Somatic Tumor Mutations and Risk for Thrombosis

SUMMARY: The Center for Disease Control and Prevention (CDC) estimates that approximately 1-2 per 1000 individuals develop Deep Vein Thrombosis (DVT)/Pulmonary Embolism (PE) each year in the United States, resulting in 60,000-100,000 deaths. Venous ThromboEmbolism (VTE) is the third leading cause of cardiovascular mortality, after myocardial infarction and stroke. Ambulatory cancer patients initiating chemotherapy are at varying risk for Venous Thromboembolism (VTE), which in turn can have a substantial effect on health care costs, with negative impact on quality of life.

Approximately 20% of cancer patients develop VTE and about 20% of all VTE cases occur in patients with cancer. Cancer patients have a 4-7 fold increased risk of thrombosis, compared with those without cancer, and patients with cancer and VTE are at a markedly increased risk for morbidity and mortality. The high risk of recurrent VTE, as well as bleeding in this patient group, makes anticoagulant treatment challenging.

The etiology of thrombosis in cancer is multifactorial, and the vascular system is an important interface between the malignant cells and their systemic and external environments. Genetic alterations in malignant cells, as they respond to their microenvironment, can result in inflammation, angiogenesis, and tissue repair. This in turn leads to the local and systemic activation of the coagulation system. It has been postulated that the procoagulant effect of malignant cells may be related to the release of soluble mediators such as G-CSF into the circulation or by the shedding of procoagulant Extracellular Vesicles (EVs) harboring Tissue Factor. Previously published studies had entertained the notion that certain oncogenic mutations may deregulate hemostatic genes (coagulome) in cancer cells.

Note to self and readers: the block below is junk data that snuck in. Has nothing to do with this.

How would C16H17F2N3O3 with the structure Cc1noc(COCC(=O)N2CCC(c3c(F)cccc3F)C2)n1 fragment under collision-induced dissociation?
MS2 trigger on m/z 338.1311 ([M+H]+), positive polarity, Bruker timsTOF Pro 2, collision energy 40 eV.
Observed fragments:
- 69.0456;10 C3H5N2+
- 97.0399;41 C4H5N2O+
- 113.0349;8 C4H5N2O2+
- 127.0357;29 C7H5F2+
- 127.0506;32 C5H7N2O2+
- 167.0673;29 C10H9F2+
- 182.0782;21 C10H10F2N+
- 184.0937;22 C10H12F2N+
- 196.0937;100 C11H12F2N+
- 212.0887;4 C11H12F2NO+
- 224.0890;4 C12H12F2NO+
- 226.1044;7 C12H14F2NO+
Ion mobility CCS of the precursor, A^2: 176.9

The researchers conducted this study to assess potential associations between tumor molecular signatures and Cancer Associated Thrombosis, including tumor-specific mutations, and the presence of Clonal Hematopoiesis. The authors analyzed deep-coverage targeted DNA-sequencing data of more than 14,000 solid tumor samples from 11,695 patients, using the Memorial Sloan Kettering-Integrated Mutation Profiling of Actionable Cancer Targets platform, to identify somatic alterations associated with Venous ThromboEmbolism (VTE). Among the patients included, more than 15 different solid tumor types were represented and 72% had metastatic disease at time of analysis.
Among these patients, there were 693 episodes of Cancer Associated Thrombosis, and the authors in addition to looking for associations with standard clinical variables such as diagnosis, stage and therapy, also assessed potential linkage of Cancer Associated Thrombosis with oncogenic mutations. The Primary endpoint was defined as the first instance of cancer-associated Pulmonary Embolism and/or proximal/distal lower extremity Deep Vein Thrombosis.

It was noted that several genes were found to be significantly associated with the VTE risk, regardless of tumor type. Independent of tumor type, the following mutations were associated with increased risk of Cancer Associated Thrombosis: KRAS (HR=1.34 suggesting 1.34 times higher risk), STK11 (HR=2.12), KEAP1 (HR=1.84), CTNNB1 (HR=1.73), CDKN2B (HR=1.45) and MET (HR=1.83). Mutations in SETD2 were associated with a decreased risk of Cancer Associated Thrombosis (HR=0.35). Clonal Hematopoiesis (CH) is an aging associated biologic state, with genetic mutations occurring in the background of active malignancies. The presence of Clonal Hematopoiesis was not associated with an increased risk of Cancer Associated Thrombosis.

The authors from this study concluded that this is the first large-scale study to explore the link between cancer genomics and thrombosis. Somatic tumor mutations of STK11, KRAS, CTNNB1, KEAP1, CDKN2B, and MET were associated with an increased risk of VTE in patients with solid tumors. It remains unclear whether drugs targeting these genetic alterations would alter the course of Cancer Associated Thrombosis.

Genomic profiling identifies somatic mutations predicting thromboembolic risk in patients with solid tumors. Dunbar A, Bolton KL, Devlin SM, et al. Blood 2021;137:2103-2113.